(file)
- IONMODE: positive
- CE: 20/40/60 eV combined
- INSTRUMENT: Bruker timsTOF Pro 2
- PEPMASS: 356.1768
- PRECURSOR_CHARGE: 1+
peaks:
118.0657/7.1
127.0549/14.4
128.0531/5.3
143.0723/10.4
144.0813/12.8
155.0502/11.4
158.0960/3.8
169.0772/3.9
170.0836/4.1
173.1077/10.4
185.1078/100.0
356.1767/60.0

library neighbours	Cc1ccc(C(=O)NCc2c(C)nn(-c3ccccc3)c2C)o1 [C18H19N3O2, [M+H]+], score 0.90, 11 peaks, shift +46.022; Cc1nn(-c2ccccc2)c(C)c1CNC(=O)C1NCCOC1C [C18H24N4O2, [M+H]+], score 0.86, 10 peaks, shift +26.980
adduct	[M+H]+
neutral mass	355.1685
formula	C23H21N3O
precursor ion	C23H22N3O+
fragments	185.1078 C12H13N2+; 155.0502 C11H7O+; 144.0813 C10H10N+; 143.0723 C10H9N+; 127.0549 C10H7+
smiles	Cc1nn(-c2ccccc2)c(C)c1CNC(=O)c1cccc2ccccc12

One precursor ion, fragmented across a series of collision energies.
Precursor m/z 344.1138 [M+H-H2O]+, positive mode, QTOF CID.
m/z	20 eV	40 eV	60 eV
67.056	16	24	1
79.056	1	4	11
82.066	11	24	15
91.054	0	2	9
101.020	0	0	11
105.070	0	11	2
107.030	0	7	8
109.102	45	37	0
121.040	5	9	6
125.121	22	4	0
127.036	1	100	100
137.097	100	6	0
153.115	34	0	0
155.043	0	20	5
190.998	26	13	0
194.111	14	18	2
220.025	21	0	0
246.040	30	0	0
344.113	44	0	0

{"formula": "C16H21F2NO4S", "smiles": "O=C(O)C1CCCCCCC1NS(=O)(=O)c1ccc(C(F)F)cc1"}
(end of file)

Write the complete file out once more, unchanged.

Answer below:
- IONMODE: positive
- CE: 20/40/60 eV combined
- INSTRUMENT: Bruker timsTOF Pro 2
- PEPMASS: 356.1768
- PRECURSOR_CHARGE: 1+
peaks:
118.0657/7.1
127.0549/14.4
128.0531/5.3
143.0723/10.4
144.0813/12.8
155.0502/11.4
158.0960/3.8
169.0772/3.9
170.0836/4.1
173.1077/10.4
185.1078/100.0
356.1767/60.0

library neighbours	Cc1ccc(C(=O)NCc2c(C)nn(-c3ccccc3)c2C)o1 [C18H19N3O2, [M+H]+], score 0.90, 11 peaks, shift +46.022; Cc1nn(-c2ccccc2)c(C)c1CNC(=O)C1NCCOC1C [C18H24N4O2, [M+H]+], score 0.86, 10 peaks, shift +26.980
adduct	[M+H]+
neutral mass	355.1685
formula	C23H21N3O
precursor ion	C23H22N3O+
fragments	185.1078 C12H13N2+; 155.0502 C11H7O+; 144.0813 C10H10N+; 143.0723 C10H9N+; 127.0549 C10H7+
smiles	Cc1nn(-c2ccccc2)c(C)c1CNC(=O)c1cccc2ccccc12

One precursor ion, fragmented across a series of collision energies.
Precursor m/z 344.1138 [M+H-H2O]+, positive mode, QTOF CID.
m/z	20 eV	40 eV	60 eV
67.056	16	24	1
79.056	1	4	11
82.066	11	24	15
91.054	0	2	9
101.020	0	0	11
105.070	0	11	2
107.030	0	7	8
109.102	45	37	0
121.040	5	9	6
125.121	22	4	0
127.036	1	100	100
137.097	100	6	0
153.115	34	0	0
155.043	0	20	5
190.998	26	13	0
194.111	14	18	2
220.025	21	0	0
246.040	30	0	0
344.113	44	0	0

{"formula": "C16H21F2NO4S", "smiles": "O=C(O)C1CCCCCCC1NS(=O)(=O)c1ccc(C(F)F)cc1"}